Find all School-related info fast with the new School-Specific MBA Forum

It is currently 31 Jan 2015, 01:12

Close

GMAT Club Daily Prep

Thank you for using the timer - this advanced tool can estimate your performance and suggest more practice questions. We have subscribed you to Daily Prep Questions via email.

Customized
for You

we will pick new questions that match your level based on your Timer History

Track
Your Progress

every week, we’ll send you an estimated GMAT score based on your performance

Practice
Pays

we will pick new questions that match your level based on your Timer History

Not interested in getting valuable practice questions and articles delivered to your email? No problem, unsubscribe here.

Events & Promotions

Events & Promotions in June
Open Detailed Calendar

At a business school conference with 100 attendees, are ther

  Question banks Downloads My Bookmarks Reviews Important topics  
Author Message
TAGS:
Director
Director
avatar
Status: Preparing for the 4th time -:(
Joined: 25 Jun 2011
Posts: 560
Location: United Kingdom
Concentration: International Business, Strategy
GMAT Date: 06-22-2012
GPA: 2.9
WE: Information Technology (Consulting)
Followers: 14

Kudos [?]: 794 [0], given: 217

At a business school conference with 100 attendees, are ther [#permalink] New post 22 Nov 2011, 15:34
3
This post was
BOOKMARKED
00:00
A
B
C
D
E

Difficulty:

  65% (hard)

Question Stats:

59% (01:57) correct 41% (01:02) wrong based on 77 sessions
At a business school conference with 100 attendees, are there any students of the same age (rounded to the nearest year) who attend the same school?

(1) The range of ages of the participants is 22 to 30, inclusive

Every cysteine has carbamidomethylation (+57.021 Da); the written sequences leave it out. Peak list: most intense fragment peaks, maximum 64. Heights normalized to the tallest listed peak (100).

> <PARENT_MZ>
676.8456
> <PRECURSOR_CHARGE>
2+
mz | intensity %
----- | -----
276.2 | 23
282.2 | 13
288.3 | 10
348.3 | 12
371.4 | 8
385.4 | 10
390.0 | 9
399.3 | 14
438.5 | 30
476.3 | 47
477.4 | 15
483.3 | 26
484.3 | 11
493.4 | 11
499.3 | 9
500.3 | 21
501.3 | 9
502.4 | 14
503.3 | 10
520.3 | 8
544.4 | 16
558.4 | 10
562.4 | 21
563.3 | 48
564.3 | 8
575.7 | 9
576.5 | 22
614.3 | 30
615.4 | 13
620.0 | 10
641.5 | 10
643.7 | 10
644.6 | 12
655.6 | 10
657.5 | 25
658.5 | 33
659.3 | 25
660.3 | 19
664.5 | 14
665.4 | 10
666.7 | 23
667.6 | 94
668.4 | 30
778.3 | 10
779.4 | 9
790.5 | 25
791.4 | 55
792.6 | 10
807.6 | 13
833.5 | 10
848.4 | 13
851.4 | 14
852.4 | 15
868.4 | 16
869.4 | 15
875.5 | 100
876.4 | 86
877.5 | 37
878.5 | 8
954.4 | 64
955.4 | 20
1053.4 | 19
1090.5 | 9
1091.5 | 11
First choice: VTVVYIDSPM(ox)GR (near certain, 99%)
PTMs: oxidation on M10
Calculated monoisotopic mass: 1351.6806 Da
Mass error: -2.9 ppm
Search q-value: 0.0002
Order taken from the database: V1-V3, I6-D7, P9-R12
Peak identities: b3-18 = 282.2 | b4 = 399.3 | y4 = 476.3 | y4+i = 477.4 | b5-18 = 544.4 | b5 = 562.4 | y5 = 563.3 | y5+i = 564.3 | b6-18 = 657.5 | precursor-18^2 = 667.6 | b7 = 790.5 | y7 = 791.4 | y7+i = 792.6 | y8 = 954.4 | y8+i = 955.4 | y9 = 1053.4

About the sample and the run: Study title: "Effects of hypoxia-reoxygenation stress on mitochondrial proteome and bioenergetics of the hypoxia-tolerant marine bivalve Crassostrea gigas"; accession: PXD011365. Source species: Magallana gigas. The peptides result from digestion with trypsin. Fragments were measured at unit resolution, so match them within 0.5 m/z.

(2) Participants represent 10 business schools.

For me its clearcut A. Can someone please let me know if you think it not correct? OA is not provided unfortunately. :cry:
[Reveal] Spoiler: OA

_________________

Best Regards,
E.

MGMAT 1 --> 530
MGMAT 2--> 640
MGMAT 3 ---> 610 :-(


Last edited by Bunuel on 12 Aug 2014, 06:30, edited 1 time in total.
Renamed the topic, edited the question and added the OA.
Manager
Manager
avatar
Joined: 31 May 2011
Posts: 90
Location: India
Concentration: Finance, International Business
GMAT Date: 12-07-2011
GPA: 3.22
WE: Information Technology (Computer Software)
Followers: 1

Kudos [?]: 30 [0], given: 4

Re: At a business school conference with 100 attendees, are ther [#permalink] New post 22 Nov 2011, 23:22
enigma123 wrote:
At a business school conference with 100 attendees, are there any students of the same age (rounded to the nearest year) who attend the same school?
(1) The range of ages of the participants is 22 to 30, inclusive
(2) Participants represent 10 business schools.

For me its clearcut A. Can someone please let me know if you think it not correct? OA is not provided unfortunately. :cry:


I believe the answer should be C.

S1: Only the range of age is given. But there may be 100 different or only 1/2 colleges. In that case the answer in insufficient.
S1: Only #of B schools are given.We don't have the range of age. Insufficient

S1+S2 = we have all the data. Sufficient. hence IMO D.
4 KUDOS received
GMAT Instructor
avatar
Joined: 24 Jun 2008
Posts: 978
Location: Toronto
Followers: 276

Kudos [?]: 769 [4] , given: 3

Re: At a business school conference with 100 attendees, are ther [#permalink] New post 23 Nov 2011, 02:05
4
This post received
KUDOS
enigma123 wrote: